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WATCH: Financial reporter blows the lid off Trump’s decades-long scam to lie about his wealth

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Bombshell reports from the New York Times have found that President Donald Trump has lied about his wealth for decades now — even during times when he was burning through cash and had trouble finding a bank willing to lend him money.

Financial reporter Jonathan Greenberg went on CNN Monday to expose just how Trump has kept the true status of his wealth a secret from the general public for decades.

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Greenberg, who covered Trump while at Forbes in the 1980s, told CNN’s John Berman that the president has been very good at running intimidation campaigns against journalists and organizations that threaten to expose his purported wealth as a house of cards.

“The editor that wrote… the first story to question whether [Trump] was failing before his bankruptcy was the subject of an investigation and of threats by Trump and bullying,” Greenberg explained. “And the magazine backed down and changed its story and told them to say — instead of ‘Trump was worth below zero’ — that he had a net worth of $500 million. The reason they did it is because Trump was threatening to sue, and he was also threatening to expose [Forbes publisher] Malcolm Forbes with some sort of outrageous lie that Trump had concocted.”

He then explained that Trump has a particular loathing for investigative reporters because they have the power to expose him as a fraud.

“Truth is like kryptonite to Donald Trump and truth tellers are mortal enemies because they destroy his myth of success,” he said.

Watch the video below.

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Congress still has one big tool left to rein in Trump’s corruption: Oversight Committee Democrat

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Senate Republicans may have managed to quash the impeachment trial without calling forth any new witnesses or seriously considering the evidence against President Donald Trump. And the president may feel vindicated and largely invulnerable as a result.

But, Rep. Raja Krishnamoorthi (D-IL) told CNN's Anderson Cooper on Monday, that doesn't mean Democrats don't have one last big play to rein in the president's abuses of power. They can use the first and strongest authority delegated to them: the power of the purse.

"What can Democrats really do when it comes to oversight of the president?" asked Cooper. "I mean, now that impeachment is over, does seem like there are fewer and fewer guardrails, if any."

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The depths of Trump’s paranoia: One person who may know him the best explains what’s ahead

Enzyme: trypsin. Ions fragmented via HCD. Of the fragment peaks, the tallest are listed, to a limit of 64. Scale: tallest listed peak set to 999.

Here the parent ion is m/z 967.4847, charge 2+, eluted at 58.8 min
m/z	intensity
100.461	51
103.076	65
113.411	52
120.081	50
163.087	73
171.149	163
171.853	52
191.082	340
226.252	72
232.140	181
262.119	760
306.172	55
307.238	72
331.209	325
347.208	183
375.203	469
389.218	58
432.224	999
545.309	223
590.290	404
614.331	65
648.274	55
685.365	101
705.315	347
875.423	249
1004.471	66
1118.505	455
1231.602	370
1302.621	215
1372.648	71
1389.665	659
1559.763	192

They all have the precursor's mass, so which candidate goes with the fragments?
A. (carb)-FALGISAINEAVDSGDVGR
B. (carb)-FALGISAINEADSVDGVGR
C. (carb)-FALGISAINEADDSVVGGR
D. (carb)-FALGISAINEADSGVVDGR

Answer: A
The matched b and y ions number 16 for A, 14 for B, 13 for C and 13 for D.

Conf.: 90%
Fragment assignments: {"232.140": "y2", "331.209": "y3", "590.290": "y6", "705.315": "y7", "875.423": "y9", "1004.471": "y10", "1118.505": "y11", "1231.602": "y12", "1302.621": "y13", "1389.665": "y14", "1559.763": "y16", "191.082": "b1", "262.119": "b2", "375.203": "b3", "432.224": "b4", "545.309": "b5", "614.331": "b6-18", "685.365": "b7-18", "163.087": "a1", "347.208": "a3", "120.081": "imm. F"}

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President Donald Trump's biographer, Michael d'Antonio, knows a great deal about his life, his behavior, and his long history of paranoia. A piece in The New York Times Monday summed up the president's state of mind during the impeachment with one word: "paranoid."

Speaking to the long history of paranoia, d'Antonio recalled that in Trump's book The Art of the Comeback, he wrote ten tips for an effective comeback. No. 3, he said, was "be paranoid."

"He thinks that paranoia is an effective strategy when it comes to managing people and when it comes to doing business," said the biographer. "And I think all of the attitudes that we see him bring into the presidency are things that evidence themselves early in his life. So, he's never trusted people very readily and is very quick to identify someone as an enemy. And then try to root out those who aren't loyal enough. So paranoia is something that's always been a trait for the president, and he considers it a useful, even constructive thing."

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Trump lawyer goes down in flames trying to explain away Bill Barr’s corruption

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On Monday's edition of CNN's "Anderson Cooper 360," former federal prosecutor Elie Honig took former Trump White House lawyer Jim Schultz to the cleaners when he tried to defend Attorney General William Barr's conduct.

Schultz initially tried to claim that the 2,000 federal prosecutors calling for Barr's resignation had a political axe to grind. "You have a lot of folks that have a partisan agenda pushing this thing out, before the facts have really, have really been discovered, as it relates to what happened," said Schultz. "And Barr is vehement about stating that, you know, that decision was made long before any of the tweets, long before — and before the president made my statements on this matter ... he has to have the trust in the folks that are working below him."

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